No not that kind of Drip, Dividend ReInvestment Plans

Getting cash is OK, but I prefer to have dividends reinvested, since it causes me to buy more of the stocks I own for free (i.e. no service or trading charge). The DRIP program I have is with my investment firm (TD Waterhouse) and not the actual DRIP set up by the Company who’s stock I own (there is a big difference, I have been told). The DRIP with TD Waterhouse is simply them taking the dividend and buying as many whole shares of that stock, without charging me a transaction fee.

An example would be if I had 500 shares of Magic Bank and they declared a dividend of 61 cents a share for the period, I would then receive $305 cash into my account, however, since Magic Bank’s share price on the day of declaration was $65, the TD DRIP would have purchased 4 shares for me (at $260) and left me $45 cash, and $0 transaction fee.

I do not know how actual DRIPs work with specific companies, I believe they allow for the purchase of partial shares (anyone care to comment on this, please feel free).

This methodology allows for more laziness in investing on my part, which is what I strive for. I called TD Waterhouse and had DRIPs turned on all investing accounts that I have, for all stocks that are supported, so now any time dividends are declared, more stock will roll into my account instead of more cash.

When I call myself Passive, I do not hold many Stocks directly, I mostly hold them through index funds, thus the passive-leaning label, but I do own a few stocks directly.


Random Thoughts: Spring Ahead

Remember this weekend is the Spring Ahead weekend, and your clocks go ahead by an hour on Sunday morning. In Ottawa that means it is very dark in the mornings again, but the days seem to be much longer with the sun being up at 7:00 PM in March, which is always a nice feeling (however, 20 cm snowstorms and freezing rain are both very likely as well).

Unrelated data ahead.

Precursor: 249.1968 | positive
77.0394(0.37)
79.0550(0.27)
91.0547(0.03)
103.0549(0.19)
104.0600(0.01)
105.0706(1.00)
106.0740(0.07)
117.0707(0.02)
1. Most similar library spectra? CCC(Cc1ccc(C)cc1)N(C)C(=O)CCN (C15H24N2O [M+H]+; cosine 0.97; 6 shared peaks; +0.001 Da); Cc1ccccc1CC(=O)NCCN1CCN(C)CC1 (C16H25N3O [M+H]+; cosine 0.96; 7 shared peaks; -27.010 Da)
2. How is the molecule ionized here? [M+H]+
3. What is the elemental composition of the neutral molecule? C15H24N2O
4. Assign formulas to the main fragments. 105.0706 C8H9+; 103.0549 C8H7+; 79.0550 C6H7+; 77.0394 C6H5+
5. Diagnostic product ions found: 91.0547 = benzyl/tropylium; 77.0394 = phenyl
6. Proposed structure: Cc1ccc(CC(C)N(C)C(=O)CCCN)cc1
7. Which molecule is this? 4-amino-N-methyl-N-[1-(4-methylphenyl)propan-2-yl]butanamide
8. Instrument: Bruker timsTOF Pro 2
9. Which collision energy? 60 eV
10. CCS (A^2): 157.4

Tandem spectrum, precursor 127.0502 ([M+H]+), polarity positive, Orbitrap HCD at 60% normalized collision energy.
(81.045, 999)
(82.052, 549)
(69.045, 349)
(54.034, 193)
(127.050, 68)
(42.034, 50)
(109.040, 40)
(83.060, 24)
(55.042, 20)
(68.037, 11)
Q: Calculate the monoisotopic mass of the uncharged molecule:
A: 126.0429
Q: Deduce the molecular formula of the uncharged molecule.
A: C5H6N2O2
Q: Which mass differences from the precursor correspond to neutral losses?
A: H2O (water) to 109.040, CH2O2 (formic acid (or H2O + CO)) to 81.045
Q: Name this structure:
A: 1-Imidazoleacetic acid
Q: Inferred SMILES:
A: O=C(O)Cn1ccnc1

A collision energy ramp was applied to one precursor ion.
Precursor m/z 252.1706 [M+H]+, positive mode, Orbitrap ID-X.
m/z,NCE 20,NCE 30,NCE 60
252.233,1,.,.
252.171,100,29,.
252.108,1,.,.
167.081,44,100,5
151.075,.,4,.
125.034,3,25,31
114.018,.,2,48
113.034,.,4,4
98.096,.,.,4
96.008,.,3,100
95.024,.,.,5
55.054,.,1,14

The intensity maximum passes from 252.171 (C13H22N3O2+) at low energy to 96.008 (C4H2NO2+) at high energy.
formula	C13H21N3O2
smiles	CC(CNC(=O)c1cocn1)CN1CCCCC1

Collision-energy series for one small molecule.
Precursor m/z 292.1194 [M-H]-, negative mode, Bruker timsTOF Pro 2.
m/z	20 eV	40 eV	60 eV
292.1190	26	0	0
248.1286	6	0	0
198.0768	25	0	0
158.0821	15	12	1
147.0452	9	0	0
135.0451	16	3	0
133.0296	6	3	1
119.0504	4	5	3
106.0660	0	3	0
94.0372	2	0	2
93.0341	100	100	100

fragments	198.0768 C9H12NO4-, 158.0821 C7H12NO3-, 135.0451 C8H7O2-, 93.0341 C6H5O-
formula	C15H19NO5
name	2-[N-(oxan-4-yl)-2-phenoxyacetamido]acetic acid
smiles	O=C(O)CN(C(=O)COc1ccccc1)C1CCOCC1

How are your Lenten challenges going? Still living on cash, or cutting down on your discretionary spending in some fashion? Remember a slip for one day is simply a slip, and no reason to abandon your plan, keep at it!

Springing Forward Financially

  • Remember that next week is National Procrastination Week, so plan not to plan anything or to put off whatever you have planned, because it’ll get done some time (March 9-15, if you can get around to it).
  • Michael James writes about Warren Buffett’s Solution for Mortgage Abuses, which sounds simple, but may be too simple, since as Mr. J. points out no politician wants to be known as the Person who stopped folks from being able to buy their dream house.
  • Preet at Where Does All My Money Go posts a very interesting graph showing the Distribution of Stock Market return from 1825 to today. A descriptive graphical help, with the disappointing point that this year is starting at the far left of the distributions.
  • Larry MacDonald encourages his readers to Tough it Out in the investment world, with some suggestions on how to deal with the current Financial Apocalypse.
  • Gail Vaz Oxlade talks about Setting Expectations for kids’ allowances, which is a topic near and dear to my heart. Do you control how your kids spend their allowance?

Have a great weekend all!


Holiday Hang Over ?

Holiday Hang Over

How goes your holiday hang over? Did you make too merry over the holidays and need to lose some weight? Worse, did you overspend and now have some large credit card bills to pay? Now might be the time to figure out what went right and what might have gone wrong in your Christmas shopping and spending pursuits and maybe devise a plan not to repeat the same behavior this year (and a plan on how to dig out from under any debt issues you may have created from making so merry).